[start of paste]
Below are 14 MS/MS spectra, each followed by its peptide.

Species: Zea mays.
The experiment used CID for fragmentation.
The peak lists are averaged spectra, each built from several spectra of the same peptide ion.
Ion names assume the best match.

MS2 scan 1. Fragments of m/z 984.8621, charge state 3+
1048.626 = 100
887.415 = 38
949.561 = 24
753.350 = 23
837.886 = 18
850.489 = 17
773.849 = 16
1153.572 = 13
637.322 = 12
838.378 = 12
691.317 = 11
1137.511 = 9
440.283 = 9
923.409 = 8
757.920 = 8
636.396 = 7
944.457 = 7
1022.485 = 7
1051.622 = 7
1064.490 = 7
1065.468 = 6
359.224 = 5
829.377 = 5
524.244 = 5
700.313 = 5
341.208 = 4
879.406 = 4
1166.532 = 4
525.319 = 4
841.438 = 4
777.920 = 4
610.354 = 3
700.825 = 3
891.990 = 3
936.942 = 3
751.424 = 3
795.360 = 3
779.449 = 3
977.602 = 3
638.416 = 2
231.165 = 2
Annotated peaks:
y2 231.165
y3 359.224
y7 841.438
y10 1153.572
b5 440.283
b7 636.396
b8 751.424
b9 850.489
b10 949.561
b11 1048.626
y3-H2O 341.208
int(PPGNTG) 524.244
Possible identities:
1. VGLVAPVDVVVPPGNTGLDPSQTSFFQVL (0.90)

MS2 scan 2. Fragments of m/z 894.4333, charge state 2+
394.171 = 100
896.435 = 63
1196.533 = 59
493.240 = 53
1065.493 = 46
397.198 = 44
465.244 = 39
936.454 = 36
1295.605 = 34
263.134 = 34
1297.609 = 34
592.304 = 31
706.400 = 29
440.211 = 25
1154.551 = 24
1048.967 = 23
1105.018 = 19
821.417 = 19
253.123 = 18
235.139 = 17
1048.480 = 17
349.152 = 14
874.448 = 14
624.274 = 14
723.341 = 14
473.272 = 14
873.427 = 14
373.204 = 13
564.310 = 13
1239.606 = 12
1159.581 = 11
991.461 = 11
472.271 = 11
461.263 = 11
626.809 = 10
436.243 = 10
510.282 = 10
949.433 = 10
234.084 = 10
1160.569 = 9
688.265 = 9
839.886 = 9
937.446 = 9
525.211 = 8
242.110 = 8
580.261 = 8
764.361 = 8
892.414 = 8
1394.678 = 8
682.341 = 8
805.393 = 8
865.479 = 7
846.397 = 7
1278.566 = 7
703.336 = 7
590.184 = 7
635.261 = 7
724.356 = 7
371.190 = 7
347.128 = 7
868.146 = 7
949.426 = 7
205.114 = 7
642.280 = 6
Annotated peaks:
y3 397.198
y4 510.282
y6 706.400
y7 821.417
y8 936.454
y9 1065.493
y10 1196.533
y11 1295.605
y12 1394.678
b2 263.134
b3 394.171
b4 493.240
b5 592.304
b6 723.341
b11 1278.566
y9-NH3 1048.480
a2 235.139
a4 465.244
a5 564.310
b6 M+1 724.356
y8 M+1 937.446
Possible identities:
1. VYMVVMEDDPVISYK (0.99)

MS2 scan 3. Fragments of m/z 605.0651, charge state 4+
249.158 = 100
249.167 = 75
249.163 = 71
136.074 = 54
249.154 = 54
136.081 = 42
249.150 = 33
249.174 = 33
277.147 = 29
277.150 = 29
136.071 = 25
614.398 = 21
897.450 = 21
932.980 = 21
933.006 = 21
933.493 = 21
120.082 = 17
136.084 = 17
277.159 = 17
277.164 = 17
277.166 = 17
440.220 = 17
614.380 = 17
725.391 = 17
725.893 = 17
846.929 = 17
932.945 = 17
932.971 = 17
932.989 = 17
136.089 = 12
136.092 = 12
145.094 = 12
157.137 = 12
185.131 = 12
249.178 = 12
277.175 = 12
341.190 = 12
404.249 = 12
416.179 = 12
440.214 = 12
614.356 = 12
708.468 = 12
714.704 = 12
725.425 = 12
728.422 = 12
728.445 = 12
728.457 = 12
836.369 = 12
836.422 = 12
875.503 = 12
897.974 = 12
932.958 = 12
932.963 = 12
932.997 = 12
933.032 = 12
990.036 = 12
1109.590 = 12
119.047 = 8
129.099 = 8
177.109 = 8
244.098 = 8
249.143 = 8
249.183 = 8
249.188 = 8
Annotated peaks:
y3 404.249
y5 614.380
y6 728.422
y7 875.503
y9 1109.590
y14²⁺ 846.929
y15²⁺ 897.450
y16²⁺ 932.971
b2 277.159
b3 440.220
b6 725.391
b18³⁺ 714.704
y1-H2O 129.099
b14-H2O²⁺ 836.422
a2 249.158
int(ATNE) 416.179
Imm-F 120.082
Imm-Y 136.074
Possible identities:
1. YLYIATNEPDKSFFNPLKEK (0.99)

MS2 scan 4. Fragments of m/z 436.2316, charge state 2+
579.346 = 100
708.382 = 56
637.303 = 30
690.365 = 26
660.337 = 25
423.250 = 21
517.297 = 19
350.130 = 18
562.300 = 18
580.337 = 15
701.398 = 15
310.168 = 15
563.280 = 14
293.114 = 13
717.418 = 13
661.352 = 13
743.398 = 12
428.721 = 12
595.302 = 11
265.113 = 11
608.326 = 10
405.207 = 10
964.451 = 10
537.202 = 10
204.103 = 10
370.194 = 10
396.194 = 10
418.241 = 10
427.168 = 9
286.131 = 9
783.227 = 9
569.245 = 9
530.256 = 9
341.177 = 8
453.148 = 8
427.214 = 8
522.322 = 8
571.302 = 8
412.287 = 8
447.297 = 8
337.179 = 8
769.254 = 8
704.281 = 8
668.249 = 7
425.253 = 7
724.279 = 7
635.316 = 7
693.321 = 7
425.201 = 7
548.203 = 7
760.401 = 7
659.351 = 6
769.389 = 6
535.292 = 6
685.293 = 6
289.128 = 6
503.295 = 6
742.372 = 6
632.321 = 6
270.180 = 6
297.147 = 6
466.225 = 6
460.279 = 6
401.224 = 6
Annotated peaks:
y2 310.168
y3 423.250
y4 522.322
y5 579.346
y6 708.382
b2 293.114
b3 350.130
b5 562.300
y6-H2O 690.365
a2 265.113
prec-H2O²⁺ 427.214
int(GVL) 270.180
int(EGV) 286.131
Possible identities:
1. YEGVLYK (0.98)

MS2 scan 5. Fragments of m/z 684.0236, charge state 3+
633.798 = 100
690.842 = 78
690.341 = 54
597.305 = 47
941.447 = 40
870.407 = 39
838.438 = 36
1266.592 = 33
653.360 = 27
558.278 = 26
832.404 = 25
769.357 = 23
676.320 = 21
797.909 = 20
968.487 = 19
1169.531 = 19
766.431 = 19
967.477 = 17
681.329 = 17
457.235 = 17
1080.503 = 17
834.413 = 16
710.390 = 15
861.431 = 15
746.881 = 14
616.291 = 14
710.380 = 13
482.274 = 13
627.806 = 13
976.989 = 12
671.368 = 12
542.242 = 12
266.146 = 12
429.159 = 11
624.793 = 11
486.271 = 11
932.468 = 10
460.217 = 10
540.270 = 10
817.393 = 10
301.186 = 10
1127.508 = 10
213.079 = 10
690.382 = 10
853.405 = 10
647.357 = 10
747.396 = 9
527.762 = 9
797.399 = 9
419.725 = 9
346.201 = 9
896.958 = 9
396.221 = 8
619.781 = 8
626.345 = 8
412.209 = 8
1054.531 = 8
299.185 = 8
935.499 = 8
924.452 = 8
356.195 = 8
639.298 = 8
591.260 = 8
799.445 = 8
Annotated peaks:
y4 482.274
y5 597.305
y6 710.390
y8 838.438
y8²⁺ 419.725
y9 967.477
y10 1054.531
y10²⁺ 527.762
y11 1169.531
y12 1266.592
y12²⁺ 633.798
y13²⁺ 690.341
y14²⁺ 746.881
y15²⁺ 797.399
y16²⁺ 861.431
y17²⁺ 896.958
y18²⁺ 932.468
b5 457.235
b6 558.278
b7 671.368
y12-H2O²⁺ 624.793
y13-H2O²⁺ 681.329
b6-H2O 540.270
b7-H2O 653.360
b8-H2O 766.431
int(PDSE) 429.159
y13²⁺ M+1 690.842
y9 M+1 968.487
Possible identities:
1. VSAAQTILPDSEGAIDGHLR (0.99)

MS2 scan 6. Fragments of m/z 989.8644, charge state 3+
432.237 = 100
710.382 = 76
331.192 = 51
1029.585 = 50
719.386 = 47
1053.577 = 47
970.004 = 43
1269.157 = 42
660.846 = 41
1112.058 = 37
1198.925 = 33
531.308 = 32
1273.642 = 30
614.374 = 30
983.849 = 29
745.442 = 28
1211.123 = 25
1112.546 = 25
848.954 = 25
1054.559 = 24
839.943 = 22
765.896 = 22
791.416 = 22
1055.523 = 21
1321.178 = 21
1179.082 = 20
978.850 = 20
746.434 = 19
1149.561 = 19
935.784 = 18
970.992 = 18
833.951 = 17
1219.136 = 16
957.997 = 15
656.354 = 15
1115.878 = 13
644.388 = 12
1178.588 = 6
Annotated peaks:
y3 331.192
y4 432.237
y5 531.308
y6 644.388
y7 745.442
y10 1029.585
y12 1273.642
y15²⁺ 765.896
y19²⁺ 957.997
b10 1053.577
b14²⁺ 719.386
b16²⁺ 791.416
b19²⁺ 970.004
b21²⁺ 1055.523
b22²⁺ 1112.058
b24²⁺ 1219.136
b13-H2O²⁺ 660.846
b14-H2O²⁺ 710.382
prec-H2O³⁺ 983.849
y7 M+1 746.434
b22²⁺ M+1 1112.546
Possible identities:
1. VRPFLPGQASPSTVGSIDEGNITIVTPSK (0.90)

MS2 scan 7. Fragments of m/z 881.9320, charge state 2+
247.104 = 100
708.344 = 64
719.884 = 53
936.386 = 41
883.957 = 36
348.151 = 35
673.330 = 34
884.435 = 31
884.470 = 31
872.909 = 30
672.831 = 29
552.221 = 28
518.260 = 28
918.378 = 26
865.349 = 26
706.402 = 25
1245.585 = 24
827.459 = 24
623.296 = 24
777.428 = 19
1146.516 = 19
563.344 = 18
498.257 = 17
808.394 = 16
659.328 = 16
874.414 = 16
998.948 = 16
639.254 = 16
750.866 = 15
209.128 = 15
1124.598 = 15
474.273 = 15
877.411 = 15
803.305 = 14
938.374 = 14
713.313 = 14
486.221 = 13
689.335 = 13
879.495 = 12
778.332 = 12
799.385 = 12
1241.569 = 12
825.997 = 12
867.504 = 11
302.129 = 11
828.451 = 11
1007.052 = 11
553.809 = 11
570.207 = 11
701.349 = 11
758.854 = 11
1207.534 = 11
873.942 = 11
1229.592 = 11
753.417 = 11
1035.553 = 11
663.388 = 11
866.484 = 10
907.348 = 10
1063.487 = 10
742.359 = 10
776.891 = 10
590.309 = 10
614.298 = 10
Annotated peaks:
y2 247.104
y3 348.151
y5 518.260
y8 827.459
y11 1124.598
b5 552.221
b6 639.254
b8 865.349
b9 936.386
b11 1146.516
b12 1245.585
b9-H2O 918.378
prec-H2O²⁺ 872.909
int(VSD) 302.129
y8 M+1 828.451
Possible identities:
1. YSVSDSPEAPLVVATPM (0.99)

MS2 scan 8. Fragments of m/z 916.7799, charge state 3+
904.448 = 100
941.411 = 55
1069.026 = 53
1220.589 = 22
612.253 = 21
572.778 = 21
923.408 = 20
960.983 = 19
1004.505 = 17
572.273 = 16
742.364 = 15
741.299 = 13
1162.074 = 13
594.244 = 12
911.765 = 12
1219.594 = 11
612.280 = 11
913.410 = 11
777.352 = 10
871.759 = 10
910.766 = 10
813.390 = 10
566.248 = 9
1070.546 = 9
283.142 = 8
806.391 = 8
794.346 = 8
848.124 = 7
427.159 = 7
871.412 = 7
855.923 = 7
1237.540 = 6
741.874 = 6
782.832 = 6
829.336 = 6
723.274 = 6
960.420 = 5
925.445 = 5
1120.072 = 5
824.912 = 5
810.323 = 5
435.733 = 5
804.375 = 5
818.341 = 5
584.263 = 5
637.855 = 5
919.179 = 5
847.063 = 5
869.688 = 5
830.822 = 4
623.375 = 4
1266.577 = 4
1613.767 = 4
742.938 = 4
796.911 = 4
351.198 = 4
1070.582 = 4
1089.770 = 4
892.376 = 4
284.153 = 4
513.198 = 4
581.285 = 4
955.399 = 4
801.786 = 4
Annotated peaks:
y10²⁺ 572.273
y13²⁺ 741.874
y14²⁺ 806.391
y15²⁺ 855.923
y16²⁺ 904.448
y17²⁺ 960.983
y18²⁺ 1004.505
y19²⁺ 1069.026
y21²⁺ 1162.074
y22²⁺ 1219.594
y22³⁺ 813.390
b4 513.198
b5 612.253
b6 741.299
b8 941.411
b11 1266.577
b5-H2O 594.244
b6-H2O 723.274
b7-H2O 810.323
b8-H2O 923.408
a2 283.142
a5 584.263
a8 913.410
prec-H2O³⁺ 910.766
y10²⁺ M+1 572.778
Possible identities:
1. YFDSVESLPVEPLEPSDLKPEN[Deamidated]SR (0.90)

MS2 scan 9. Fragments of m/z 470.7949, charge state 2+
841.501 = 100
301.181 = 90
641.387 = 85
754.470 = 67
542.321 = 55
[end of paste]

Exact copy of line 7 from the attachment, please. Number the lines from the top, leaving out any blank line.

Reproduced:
1048.626 = 100